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1pound40 unconference – a couple of after-thoughts

This week I managed to get to Thomson/Reuters’s swanky headquarters in Canary Wharf to take part in an unconference called 1pound40.

Some great minds – from journalists to social media specialists – spent the afternoon discussing the impact of social media on politics and news, among other things. Not surprisingly, Twitter became the main focal point of most of our sessions.

Whether we discussed the power of social media in changing politics or whether Twitter and social media in general can curate news, the discussions always became more general as we were all trying to define the influence of Twitter and other tools on our lives.

It’s impossible to summarise all our discussions and thoughts, but I’d like to mention two keywords that cropped up several times during the session and which will be quite important in our future discussion about social media. I list them here in no particular order of importance:

transliteracy: not a new term, but an increasingly important one. I was lucky enough to share the table with professor Sue Thomas of Leicester University, who has been writing about transliteracy for years. Transliteracy is in my opinion a pre-requisite to a successful engagement with social media – or media in general. The ability to write, read and communicate across a wide variety of mostly digital, but also analogue platforms, and the ability to create value using the most appropriate tools and platforms for your needs is absolutely crucial. It’s surprising how many people who should be transliterate – journalists, for example – are still reluctant to embrace another medium and turn it into their advantage. Such approach is unsustainable and short-sighted. Period.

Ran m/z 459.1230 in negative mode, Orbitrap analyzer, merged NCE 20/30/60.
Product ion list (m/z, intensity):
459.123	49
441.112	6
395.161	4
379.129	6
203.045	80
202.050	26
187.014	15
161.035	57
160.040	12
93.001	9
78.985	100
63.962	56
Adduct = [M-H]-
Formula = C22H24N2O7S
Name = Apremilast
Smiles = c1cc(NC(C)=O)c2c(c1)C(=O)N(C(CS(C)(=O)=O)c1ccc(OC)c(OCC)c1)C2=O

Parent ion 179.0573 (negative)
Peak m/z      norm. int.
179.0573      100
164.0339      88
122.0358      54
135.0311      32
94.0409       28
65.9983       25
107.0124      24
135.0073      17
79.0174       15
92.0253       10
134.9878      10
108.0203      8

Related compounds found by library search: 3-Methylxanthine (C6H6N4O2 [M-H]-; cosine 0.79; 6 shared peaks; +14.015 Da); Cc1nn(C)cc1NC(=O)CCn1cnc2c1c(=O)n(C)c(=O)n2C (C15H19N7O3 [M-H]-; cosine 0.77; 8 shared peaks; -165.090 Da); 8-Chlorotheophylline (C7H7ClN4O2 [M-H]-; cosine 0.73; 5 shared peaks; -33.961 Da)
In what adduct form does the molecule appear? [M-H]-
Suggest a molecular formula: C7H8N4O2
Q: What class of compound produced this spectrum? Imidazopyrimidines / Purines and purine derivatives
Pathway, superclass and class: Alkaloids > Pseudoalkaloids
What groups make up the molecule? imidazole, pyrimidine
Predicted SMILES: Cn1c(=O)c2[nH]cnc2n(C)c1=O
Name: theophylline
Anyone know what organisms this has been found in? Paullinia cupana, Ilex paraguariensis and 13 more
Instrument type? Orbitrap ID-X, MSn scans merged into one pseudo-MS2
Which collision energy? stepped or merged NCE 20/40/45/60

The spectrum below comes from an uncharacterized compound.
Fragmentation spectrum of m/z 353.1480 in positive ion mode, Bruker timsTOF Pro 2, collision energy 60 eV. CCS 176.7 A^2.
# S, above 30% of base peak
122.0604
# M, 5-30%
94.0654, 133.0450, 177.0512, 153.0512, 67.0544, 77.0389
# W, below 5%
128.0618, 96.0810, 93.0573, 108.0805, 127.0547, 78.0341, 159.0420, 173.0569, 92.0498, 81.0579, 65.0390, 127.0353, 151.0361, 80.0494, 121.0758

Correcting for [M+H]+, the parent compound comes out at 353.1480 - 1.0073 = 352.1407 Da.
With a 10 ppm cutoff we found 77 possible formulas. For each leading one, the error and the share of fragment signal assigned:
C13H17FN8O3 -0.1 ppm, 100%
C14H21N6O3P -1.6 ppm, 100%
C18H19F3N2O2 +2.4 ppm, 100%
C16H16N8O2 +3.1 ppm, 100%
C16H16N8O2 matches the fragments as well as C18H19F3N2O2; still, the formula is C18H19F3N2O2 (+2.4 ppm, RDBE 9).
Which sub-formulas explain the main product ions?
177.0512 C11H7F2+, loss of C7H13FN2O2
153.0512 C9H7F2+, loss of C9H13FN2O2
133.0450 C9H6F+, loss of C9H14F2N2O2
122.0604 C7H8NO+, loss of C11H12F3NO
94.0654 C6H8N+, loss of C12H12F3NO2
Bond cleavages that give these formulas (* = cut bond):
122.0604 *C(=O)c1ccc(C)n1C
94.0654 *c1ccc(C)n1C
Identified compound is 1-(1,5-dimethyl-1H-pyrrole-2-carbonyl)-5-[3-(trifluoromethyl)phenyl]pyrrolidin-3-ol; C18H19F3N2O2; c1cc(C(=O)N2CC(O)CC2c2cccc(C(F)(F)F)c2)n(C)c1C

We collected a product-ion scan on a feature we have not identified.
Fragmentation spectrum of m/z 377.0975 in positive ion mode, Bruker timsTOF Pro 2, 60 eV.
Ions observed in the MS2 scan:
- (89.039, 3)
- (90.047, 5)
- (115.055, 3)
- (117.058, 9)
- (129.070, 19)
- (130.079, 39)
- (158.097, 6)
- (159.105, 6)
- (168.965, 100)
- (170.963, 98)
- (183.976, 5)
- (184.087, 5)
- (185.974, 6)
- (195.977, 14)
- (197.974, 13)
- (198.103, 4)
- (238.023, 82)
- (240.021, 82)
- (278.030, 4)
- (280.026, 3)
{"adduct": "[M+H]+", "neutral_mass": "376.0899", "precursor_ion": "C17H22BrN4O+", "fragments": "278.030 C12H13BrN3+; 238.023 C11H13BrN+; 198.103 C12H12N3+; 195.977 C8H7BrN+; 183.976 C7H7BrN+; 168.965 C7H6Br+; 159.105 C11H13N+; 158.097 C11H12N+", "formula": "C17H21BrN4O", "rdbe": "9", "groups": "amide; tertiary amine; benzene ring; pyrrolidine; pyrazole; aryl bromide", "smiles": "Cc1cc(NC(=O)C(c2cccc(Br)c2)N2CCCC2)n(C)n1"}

curating content: in other words, trying to embrace the wealth of knowledge and information social media offer us. But how? Richard Sambrook asked whether Twitter and social media can curate news and provide a framework for trust. Yes they can, but with (sometimes severe) limitations. Should news companies like the BBC even curate content from Twitter? If so, how do you approach the issue of trust (by sticking to journalistic principles, I’d say – check, cross-check, verify – don’t just republish)? Curating content might be the way forward, but the biggest issue – after trust – is the volume of information. How do you cope with that? How do you filter it out? Twitter lists might be one solution, but Twitter is just one tool among hundreds available.

I’m hoping to explore the issue of content curation over the next few months, but your thoughts on it – or any of the above issues – are welcome.

(There are some pictures from 1pound40 over on my Posterous blog)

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